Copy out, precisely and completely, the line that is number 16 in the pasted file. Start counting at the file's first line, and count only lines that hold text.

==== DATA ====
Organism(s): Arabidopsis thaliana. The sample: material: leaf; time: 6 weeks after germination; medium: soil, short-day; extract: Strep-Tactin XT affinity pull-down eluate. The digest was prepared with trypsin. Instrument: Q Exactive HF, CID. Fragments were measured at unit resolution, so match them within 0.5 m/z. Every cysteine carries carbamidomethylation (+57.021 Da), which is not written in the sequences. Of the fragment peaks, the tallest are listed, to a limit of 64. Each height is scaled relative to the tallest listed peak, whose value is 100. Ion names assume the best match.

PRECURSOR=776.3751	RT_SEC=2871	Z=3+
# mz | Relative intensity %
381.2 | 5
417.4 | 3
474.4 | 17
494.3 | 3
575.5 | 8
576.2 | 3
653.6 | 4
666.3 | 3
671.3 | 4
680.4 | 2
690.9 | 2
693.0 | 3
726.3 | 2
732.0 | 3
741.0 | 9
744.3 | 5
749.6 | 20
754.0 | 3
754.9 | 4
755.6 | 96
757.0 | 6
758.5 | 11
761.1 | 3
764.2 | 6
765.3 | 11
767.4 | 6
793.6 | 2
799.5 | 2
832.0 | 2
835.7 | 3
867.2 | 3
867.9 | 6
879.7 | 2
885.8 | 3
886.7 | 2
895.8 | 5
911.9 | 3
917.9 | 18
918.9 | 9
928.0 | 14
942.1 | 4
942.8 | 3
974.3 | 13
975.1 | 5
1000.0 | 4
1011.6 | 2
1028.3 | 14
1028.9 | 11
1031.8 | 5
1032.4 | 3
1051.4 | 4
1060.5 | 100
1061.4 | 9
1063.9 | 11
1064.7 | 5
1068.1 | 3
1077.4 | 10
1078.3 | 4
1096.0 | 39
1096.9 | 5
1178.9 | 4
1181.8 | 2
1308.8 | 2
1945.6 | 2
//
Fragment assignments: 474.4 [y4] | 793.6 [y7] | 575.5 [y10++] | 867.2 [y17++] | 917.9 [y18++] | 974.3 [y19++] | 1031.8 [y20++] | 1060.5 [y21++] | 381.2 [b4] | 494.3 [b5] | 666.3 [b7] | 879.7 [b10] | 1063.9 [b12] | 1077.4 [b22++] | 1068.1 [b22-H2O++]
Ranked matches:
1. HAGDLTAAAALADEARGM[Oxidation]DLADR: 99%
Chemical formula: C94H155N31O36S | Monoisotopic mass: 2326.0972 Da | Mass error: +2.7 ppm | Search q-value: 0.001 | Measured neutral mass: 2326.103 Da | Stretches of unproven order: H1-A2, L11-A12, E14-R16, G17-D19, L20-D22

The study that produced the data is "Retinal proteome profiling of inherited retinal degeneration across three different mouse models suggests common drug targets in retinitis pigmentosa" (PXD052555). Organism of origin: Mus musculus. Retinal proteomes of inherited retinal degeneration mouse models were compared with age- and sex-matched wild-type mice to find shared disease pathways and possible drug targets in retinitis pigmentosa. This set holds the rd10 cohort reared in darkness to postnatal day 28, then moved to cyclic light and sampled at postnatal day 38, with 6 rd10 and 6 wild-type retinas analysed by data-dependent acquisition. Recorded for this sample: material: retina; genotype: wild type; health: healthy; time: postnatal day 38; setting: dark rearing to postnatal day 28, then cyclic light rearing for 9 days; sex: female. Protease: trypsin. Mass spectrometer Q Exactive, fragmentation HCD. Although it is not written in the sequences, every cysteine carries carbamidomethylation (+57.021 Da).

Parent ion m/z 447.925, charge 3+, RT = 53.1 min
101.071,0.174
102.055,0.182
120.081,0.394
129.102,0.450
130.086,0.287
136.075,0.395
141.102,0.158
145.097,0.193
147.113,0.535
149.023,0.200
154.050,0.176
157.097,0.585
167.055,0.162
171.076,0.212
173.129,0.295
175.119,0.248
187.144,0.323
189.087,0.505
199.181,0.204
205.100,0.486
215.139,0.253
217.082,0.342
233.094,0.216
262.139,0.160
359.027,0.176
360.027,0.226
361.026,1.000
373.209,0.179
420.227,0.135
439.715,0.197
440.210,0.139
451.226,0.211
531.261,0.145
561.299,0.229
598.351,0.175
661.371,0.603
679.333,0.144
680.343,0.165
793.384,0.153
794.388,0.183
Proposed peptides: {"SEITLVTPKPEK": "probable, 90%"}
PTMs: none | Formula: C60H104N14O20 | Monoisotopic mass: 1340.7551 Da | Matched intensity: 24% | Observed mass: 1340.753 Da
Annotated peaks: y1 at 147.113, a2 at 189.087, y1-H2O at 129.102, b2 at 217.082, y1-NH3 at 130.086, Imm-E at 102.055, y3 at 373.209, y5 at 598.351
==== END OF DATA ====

726.3 | 2